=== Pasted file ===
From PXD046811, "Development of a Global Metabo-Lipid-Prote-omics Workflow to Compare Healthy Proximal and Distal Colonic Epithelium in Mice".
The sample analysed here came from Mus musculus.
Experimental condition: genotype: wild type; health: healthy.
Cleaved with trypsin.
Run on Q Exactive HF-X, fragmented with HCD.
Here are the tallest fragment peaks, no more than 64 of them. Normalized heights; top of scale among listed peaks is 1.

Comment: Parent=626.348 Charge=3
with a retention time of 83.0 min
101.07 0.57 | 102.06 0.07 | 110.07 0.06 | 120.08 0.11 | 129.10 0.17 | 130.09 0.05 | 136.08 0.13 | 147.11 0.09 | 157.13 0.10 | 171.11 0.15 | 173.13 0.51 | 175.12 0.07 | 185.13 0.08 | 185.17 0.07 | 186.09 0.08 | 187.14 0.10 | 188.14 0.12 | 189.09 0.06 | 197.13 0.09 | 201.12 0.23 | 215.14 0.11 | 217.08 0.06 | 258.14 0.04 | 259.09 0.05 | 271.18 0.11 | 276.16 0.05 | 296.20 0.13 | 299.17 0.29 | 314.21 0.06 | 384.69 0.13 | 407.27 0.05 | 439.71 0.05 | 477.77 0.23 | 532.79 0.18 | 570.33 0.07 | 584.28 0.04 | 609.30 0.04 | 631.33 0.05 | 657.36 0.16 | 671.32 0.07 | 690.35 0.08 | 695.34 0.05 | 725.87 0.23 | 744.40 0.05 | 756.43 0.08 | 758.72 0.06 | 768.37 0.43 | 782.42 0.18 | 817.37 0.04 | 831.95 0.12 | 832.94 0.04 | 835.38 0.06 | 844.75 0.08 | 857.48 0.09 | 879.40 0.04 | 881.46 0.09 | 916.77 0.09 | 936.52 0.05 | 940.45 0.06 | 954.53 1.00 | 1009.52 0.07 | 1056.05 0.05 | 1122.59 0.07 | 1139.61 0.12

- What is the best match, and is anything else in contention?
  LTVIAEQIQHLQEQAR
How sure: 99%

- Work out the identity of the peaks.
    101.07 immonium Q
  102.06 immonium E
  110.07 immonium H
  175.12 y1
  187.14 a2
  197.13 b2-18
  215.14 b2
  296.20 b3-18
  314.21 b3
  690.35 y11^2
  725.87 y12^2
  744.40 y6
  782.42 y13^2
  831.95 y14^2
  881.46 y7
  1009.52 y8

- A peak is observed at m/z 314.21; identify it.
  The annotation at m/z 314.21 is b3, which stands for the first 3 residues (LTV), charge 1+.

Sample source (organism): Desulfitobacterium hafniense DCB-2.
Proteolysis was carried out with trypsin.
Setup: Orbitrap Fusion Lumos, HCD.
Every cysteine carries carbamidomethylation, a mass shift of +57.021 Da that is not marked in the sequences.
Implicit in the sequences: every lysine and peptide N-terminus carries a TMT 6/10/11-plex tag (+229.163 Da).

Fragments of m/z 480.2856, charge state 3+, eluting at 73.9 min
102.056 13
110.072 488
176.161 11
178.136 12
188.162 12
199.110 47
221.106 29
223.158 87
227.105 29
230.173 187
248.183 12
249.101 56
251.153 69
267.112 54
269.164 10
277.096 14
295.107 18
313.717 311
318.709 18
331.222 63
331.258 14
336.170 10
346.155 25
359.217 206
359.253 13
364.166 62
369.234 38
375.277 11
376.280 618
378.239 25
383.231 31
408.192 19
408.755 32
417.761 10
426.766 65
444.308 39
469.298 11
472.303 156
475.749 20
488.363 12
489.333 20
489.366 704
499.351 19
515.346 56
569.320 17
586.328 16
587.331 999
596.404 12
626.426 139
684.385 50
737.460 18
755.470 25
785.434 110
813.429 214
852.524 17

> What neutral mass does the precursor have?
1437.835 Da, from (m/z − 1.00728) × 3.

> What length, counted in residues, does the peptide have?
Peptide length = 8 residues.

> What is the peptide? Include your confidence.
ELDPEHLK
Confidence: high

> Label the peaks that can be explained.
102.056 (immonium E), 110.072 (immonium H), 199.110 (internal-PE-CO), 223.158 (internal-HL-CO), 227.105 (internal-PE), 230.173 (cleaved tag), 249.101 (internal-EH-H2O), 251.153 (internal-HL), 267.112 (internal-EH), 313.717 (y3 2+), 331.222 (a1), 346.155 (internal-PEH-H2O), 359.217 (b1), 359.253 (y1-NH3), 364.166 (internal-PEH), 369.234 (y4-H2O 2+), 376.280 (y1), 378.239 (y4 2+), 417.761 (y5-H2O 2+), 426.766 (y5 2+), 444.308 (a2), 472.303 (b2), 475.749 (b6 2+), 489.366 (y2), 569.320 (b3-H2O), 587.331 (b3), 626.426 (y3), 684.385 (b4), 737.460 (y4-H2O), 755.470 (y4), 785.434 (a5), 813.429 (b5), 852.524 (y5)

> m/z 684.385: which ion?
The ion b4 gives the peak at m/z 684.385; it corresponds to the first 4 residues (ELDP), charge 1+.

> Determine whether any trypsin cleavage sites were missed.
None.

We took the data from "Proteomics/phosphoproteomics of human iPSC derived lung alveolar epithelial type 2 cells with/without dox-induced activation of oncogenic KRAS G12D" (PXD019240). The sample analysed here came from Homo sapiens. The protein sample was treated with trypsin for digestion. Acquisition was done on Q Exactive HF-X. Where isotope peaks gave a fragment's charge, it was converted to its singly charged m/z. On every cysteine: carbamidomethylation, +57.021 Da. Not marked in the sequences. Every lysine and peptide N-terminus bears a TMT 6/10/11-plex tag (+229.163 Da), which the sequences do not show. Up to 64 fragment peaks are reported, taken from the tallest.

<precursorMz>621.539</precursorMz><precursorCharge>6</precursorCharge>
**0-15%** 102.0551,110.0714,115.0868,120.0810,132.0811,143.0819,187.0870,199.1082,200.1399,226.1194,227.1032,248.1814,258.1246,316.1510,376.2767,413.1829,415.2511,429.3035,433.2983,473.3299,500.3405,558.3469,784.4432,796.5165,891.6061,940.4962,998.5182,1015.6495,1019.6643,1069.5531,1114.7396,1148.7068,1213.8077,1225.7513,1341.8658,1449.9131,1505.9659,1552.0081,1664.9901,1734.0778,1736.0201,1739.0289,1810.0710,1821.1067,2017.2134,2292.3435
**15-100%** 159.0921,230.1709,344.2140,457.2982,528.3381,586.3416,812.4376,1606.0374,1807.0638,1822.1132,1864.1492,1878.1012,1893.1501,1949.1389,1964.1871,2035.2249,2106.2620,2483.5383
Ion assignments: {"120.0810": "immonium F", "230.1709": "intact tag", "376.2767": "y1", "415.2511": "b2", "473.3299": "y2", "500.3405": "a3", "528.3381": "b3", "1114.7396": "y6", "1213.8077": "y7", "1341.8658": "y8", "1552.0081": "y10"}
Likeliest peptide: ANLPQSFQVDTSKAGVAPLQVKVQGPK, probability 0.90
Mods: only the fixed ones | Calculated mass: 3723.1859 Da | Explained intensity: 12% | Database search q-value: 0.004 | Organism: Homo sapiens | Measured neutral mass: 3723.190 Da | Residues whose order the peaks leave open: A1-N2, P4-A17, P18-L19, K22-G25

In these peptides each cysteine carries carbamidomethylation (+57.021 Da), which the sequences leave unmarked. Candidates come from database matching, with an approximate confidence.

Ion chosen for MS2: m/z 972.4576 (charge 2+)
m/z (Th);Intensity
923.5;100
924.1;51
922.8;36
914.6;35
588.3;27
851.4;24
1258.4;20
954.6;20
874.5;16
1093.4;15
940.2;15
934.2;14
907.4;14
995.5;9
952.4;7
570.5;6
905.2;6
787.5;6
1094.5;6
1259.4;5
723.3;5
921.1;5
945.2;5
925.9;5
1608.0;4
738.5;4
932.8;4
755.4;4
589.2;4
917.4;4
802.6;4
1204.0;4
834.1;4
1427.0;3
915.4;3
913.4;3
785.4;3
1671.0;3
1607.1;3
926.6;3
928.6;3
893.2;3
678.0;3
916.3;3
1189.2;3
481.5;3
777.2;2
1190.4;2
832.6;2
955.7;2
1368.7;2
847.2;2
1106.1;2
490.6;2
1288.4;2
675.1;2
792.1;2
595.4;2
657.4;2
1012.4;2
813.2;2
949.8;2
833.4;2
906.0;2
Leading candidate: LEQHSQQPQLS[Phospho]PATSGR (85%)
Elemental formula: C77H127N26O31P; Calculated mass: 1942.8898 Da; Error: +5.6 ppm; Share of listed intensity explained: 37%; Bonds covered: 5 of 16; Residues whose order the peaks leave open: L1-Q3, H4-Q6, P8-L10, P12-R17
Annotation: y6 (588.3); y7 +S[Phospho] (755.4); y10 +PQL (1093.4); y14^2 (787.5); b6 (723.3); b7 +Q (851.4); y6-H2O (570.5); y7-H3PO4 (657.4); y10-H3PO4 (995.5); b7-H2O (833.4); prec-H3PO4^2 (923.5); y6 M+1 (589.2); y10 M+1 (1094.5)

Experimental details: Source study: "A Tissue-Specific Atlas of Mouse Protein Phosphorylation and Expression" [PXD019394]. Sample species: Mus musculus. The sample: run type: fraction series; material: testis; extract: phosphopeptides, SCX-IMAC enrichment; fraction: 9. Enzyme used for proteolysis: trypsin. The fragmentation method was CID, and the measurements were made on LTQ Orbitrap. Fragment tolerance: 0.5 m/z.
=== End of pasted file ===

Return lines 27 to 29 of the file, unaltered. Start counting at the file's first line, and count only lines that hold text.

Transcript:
  831.95 y14^2
  881.46 y7
  1009.52 y8